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European Research Network on Philanthropy
Introduction on Giving Research in Italy

Lucia Boccacin and Linda Lombi[1]

‘What drives people to help others? What are the underlying motivations for altruistic behaviour? Do transactions of this nature have a mainly economic value or do aspects of generosity and the absence of exploitation prevail?’ (Parker, 1981, p. 30).

Long the focus of sociological thought regarding the prosocial aspect of donation behaviour, these questions continue to guide empirical research on the topic. A necessary step towards a response would seem to be a discussion of some of the symbolic codes that underlie the act of giving. These regard altruism/the gift, trust and solidarity (Boccacin, 2005). The altruistic dimension is critical to understanding the phenomenon of donations and its social dimension. Altruism, in fact, seen as a concern for others that becomes the principle of action (Bulmer, 1986), implies an intentional behaviour that has the improved welfare of other as its objective, without personal interests or expectations of rewards (Eisenberg, 1982).

Sociological theory has repeatedly clarified the multidimensionality of altruism at a social level (Anheier, Rossi & Boccacin, 2008). A lowest common denominator emerges from among the various interpretations and meanings of the concept and its practice – a person’s awareness of the existence of a need and the voluntary and intentional desire which stimulates altruistic behaviour and an act of donation in order to change this situation of distress and difficulty. The social implications of this behaviour which emerge through this dynamic were clearly identified by Titmuss almost fifty years ago and are still valid today: ‘…the grant, or the gift of unilateral transfer – whether it takes the form of cash, time, energy, satisfaction, blood or even life itself – is the distinguishing mark of the social…’ (Titmuss, 1968, p. 22). At the end of his famous study on blood donation, he writes ‘Freedom from disability is inseparable from altruism’ (Titmuss, 1970, p. 246). Altruistic and donative behaviour is further characterized by its objective relational weight, because the self-sacrificing action, as such, cannot be disinterested in the condition of others. (Donati, 2011).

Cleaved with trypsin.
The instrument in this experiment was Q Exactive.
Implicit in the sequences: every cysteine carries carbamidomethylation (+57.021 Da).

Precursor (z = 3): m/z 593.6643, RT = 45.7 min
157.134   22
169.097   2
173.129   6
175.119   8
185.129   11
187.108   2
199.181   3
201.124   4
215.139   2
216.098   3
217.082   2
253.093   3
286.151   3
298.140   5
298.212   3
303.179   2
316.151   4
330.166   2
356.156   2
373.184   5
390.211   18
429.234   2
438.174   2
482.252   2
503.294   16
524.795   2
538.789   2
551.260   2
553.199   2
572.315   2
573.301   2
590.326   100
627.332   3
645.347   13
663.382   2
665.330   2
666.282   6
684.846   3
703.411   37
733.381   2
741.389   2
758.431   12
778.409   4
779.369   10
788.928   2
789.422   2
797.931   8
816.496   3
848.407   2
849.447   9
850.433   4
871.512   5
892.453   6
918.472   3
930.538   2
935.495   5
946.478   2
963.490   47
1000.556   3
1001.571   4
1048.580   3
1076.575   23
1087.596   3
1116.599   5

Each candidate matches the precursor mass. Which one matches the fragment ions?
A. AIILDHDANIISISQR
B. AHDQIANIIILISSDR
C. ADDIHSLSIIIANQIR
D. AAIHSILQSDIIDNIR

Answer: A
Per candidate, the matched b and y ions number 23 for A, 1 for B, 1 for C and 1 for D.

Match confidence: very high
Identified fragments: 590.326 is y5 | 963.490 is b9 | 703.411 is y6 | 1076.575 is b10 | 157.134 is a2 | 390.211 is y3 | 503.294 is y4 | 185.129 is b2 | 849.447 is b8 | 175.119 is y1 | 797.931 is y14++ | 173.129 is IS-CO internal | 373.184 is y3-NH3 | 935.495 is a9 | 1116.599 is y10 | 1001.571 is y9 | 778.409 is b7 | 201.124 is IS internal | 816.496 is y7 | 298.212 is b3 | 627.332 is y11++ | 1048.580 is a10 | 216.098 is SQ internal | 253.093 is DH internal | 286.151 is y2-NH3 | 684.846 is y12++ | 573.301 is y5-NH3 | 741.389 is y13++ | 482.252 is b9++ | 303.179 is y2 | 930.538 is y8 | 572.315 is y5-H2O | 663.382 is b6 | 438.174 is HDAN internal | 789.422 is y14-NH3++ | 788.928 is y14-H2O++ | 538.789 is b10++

A second symbolic code underlying giving, in addition to the altruistic-donative aspect of donations, is the understanding of trust as a fundamental and qualifying trait of social ties. This trust implies a reliability on a person or system in connection with a particular set of results or events (Giddens, 1990). The altruistic, donative and trust momentum implicit in donations is embodied in the symbolic code of solidarity (Donati, 2003), understood in particular as a propensity towards helping others.

The term solidarity, etymologically, identifies the existence of a solid bond: it involves the acceptance of a moral commitment, a ‘concrete’ responsibility which refers to a sense of belonging to the same human community. The concept of solidarity implies joint action and, consequently, the refusal of individual solutions, both in free rider form as well as more simply as a rejection of the individual dimension as exclusive (Evers-Laville, 2004). It is related to that of subsidiarity, which allows a dynamic relational that respects and enriches the different social subjectivities (Boccacin, 2014).

In summary, altruism, trust and solidarity are the symbolic and cultural roots that give rise to the specific and tangible action of cash donations. It is through these observable specific and tangible actions that we can also detect traces of intangible and symbolic elements critical to the subjective and inter-subjective processes which affect the actions of the donor.

The sources[2]

Donation and succession data from ISTAT (Italian National Statistics Institute) 2000 to 2009 ( provided the basis for the Italian scenario, but no official nor specific national survey currently exists that could outline the overall picture. Similarly, data relating to income from charity lotteries are not available and are therefore not discussed in this report.

The data presented in this report are therefore derived from the following sources:

    1. The ISTAT 2011 census of industry, public and non-profit institutions: a survey conducted to provide information concerning the main characteristics of enterprises, non-profit organisations and public institutions. The census date of reference was 31 December 2011. Specifically, data on donations and bequests are included in the census of a total of 301,191 non-profit organisations (see ISTAT, 2014).